Two campaign finance watchdogs, citing WhoWhatWhy’s investigative work, are asking the Department of Justice (DOJ) to probe Donald Trump’s fundraising practices.
A July 15 article by Sara Sirota found that the Trump campaign had continued to violate campaign finance laws prohibiting the solicitation of foreign donations. Specifically, it sent several fundraising emails to various Scottish and Australian lawmakers — even after having been informed that this is illegal.
Based on WhoWhatWhy’s reporting, Democracy 21 and the Campaign Legal Center have now asked DOJ to investigate the matter. The two groups had previously petitioned the Federal Election Commission (FEC), which has sole jurisdiction over civil enforcement of campaign finance laws, to look into the Trump campaign’s solicitation of foreign donations. (Please see our earlier report on FEC dysfunction.)
However, since the campaign did not end its illegal practice — even after being notified that asking non-Americans for contributions is unlawful — the watchdog groups believe that DOJ action is now warranted.
According to the DOJ Handbook, the department can investigate “knowing and willful” violations of campaign finance laws; the Handbook specifically references the ban on foreign contributions as a particularly important part of the law.
The watchdog groups believe the violation now triggers the standard for a criminal probe.
“This is an open and shut case of the Trump campaign illegally soliciting foreign contributions,” said Democracy 21 President Fred Wertheimer. “It is striking and inexplicable that these solicitations brazenly continued after the Trump campaign was informed they were prohibited by law.”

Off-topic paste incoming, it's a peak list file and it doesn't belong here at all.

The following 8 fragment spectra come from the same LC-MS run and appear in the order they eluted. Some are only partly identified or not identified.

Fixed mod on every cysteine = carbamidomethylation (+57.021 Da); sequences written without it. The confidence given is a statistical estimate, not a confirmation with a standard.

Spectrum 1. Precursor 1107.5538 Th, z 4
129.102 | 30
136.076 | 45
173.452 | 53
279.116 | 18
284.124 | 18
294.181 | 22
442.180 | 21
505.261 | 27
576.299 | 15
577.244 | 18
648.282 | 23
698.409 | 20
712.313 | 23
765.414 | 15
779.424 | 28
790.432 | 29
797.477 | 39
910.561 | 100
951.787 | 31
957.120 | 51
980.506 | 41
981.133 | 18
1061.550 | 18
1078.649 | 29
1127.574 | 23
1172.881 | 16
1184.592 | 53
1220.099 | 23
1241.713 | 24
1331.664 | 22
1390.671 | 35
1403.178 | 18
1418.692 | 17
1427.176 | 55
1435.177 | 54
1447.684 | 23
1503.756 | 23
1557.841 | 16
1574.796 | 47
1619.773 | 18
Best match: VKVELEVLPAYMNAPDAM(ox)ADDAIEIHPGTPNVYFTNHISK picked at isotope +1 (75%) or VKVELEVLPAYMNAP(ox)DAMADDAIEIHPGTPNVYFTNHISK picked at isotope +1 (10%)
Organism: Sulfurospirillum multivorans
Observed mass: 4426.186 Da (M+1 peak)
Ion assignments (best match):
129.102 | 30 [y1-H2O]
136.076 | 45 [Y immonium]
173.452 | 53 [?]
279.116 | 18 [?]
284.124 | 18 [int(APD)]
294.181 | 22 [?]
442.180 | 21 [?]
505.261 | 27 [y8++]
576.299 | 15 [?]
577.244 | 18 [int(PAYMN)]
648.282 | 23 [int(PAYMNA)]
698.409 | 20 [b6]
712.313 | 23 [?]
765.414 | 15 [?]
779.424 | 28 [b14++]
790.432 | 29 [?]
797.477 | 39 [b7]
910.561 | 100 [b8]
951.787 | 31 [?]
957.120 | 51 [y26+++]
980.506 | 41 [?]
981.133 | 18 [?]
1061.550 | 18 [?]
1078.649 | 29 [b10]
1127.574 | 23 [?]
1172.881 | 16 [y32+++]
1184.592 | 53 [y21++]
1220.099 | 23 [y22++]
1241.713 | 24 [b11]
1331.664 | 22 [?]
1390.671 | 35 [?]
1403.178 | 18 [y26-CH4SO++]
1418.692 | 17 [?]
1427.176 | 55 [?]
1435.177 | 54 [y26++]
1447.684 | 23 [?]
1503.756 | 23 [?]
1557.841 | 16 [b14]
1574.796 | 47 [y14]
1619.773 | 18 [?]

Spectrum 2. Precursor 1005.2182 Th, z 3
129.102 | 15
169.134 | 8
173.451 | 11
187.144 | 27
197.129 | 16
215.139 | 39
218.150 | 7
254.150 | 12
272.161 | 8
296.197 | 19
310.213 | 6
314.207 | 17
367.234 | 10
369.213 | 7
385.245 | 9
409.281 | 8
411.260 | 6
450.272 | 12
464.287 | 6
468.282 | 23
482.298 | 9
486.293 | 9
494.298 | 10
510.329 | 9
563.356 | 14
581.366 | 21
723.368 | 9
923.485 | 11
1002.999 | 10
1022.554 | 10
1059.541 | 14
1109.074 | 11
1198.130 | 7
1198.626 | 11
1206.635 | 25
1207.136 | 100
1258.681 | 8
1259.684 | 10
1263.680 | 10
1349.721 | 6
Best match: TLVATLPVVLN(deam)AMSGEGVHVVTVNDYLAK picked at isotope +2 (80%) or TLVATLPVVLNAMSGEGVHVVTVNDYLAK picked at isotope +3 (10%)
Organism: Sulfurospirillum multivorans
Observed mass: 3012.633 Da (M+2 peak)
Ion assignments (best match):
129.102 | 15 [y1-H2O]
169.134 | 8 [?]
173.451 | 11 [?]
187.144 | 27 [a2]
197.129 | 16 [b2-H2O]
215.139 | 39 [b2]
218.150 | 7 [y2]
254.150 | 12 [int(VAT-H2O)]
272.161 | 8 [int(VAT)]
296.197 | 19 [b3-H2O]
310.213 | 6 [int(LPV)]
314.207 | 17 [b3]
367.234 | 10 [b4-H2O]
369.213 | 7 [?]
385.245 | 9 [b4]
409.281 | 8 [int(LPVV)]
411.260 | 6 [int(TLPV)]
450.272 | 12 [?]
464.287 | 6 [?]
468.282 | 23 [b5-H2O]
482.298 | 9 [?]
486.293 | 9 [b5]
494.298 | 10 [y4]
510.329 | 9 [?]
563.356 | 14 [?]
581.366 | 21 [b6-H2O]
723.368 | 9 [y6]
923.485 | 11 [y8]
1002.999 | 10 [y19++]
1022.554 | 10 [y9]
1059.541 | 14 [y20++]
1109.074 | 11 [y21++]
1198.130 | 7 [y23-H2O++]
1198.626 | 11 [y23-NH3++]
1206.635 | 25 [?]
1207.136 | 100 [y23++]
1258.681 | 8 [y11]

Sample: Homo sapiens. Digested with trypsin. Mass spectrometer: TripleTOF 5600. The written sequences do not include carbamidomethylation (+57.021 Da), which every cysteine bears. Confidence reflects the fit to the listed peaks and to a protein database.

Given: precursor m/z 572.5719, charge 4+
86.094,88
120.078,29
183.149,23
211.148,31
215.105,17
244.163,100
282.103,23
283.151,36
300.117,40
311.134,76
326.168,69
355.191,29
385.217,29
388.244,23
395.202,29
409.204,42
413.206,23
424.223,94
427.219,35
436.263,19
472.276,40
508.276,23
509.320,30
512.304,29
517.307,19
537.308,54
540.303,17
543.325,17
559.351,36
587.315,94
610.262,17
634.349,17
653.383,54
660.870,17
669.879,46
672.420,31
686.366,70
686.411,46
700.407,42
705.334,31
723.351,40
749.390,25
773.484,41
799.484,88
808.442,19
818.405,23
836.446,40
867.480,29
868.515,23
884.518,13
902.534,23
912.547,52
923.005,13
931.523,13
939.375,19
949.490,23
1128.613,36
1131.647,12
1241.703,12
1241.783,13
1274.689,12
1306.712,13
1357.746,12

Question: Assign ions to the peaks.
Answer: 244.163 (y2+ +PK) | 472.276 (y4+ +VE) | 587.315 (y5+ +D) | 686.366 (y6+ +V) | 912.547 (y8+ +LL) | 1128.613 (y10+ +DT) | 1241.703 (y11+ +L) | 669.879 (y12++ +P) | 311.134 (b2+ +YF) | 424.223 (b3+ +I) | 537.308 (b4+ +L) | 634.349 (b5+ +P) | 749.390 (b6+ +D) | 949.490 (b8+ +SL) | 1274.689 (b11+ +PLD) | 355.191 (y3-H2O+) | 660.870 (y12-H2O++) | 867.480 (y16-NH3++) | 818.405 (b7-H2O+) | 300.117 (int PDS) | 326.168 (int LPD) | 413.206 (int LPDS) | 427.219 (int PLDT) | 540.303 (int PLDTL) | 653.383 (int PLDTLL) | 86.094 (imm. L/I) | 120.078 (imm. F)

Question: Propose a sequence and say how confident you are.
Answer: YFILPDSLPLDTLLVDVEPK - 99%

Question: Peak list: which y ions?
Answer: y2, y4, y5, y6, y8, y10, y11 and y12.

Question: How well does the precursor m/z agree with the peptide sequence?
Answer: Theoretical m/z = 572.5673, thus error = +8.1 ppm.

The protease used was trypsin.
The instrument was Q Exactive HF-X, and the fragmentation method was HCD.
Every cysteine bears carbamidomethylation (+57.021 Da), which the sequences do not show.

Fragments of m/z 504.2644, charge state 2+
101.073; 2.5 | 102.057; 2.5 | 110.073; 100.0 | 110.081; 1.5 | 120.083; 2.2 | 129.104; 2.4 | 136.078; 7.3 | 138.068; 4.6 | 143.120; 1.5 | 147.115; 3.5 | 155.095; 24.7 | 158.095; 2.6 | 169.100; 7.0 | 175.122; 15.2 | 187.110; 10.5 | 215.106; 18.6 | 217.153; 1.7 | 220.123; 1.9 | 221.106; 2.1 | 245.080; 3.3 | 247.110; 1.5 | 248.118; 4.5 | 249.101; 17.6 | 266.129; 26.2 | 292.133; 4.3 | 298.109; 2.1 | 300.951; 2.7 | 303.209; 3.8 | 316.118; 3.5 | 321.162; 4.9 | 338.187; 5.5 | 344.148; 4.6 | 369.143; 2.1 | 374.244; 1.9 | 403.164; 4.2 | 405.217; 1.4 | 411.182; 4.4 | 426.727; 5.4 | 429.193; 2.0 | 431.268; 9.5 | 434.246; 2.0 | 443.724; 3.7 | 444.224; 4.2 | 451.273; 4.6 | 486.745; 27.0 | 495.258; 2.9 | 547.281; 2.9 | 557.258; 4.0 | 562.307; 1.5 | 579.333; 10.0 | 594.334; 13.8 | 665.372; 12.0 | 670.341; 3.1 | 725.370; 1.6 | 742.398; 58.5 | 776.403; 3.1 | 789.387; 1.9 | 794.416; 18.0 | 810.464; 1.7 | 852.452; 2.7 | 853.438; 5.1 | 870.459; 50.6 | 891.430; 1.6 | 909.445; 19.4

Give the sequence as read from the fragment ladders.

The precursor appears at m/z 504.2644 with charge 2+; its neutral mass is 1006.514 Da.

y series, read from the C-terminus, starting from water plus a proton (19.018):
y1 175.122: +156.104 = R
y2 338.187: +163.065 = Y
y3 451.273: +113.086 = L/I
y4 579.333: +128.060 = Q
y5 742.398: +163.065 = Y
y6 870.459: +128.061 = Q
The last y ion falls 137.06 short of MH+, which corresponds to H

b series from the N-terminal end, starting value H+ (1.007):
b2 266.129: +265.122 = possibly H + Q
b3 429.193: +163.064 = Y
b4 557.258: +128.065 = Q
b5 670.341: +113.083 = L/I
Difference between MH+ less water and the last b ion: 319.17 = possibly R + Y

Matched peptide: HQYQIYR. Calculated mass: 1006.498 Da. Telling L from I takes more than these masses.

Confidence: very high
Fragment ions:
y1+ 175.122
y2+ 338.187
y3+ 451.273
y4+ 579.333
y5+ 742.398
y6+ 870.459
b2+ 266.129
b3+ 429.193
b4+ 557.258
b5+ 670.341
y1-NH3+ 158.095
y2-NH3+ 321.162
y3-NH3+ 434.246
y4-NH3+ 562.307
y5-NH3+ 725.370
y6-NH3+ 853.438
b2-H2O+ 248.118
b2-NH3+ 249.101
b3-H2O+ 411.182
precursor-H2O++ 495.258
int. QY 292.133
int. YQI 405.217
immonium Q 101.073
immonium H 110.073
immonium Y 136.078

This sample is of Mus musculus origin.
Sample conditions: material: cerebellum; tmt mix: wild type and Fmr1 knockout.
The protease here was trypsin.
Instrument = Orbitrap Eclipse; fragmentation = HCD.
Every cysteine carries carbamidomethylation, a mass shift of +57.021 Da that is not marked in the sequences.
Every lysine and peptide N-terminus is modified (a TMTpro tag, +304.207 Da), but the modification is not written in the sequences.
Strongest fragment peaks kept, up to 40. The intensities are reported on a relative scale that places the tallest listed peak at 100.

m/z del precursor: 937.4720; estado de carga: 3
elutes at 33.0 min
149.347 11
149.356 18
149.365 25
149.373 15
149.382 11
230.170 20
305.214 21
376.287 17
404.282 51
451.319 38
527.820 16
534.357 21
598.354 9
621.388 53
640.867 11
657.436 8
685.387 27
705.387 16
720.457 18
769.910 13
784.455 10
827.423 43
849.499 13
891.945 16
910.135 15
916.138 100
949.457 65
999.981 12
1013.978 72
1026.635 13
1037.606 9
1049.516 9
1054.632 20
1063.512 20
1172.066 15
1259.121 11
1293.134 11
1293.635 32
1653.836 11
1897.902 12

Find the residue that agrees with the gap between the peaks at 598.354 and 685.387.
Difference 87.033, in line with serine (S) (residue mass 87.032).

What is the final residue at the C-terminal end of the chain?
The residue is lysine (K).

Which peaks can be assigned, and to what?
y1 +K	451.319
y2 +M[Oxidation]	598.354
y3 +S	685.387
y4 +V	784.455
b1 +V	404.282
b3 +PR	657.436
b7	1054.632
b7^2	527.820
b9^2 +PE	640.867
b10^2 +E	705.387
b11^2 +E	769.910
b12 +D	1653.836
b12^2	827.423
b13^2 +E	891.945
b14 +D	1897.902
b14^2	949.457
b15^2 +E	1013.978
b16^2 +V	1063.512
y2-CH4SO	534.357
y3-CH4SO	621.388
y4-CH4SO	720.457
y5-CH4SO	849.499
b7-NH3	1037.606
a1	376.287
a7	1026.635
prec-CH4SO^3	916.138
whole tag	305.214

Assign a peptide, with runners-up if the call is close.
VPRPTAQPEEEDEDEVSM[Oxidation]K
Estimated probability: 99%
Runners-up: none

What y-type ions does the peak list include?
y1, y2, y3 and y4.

In their letter to Attorney General Loretta Lynch, which specifically cites the WhoWhatWhy story, the groups say the evidence indicates “that the Trump campaign committee has knowingly and willfully committed these violations by continuing to send illegal fundraising solicitations to foreign nationals after it was made aware of the illegal conduct.”
Now the DOJ is in a difficult position. If it aggressively goes after the Trump campaign, it could be accused of being politically motivated. On the other hand, if it does nothing — despite the overwhelming evidence of serious wrongdoing — the department could be seen as not doing its job.
Related front page panorama photo credit: Adapted by WhoWhatWhy from Donald Trump (Michael Vadon / Flickr – CC BY-SA 2.0) and DOJ letter (democracy21.org – PDF)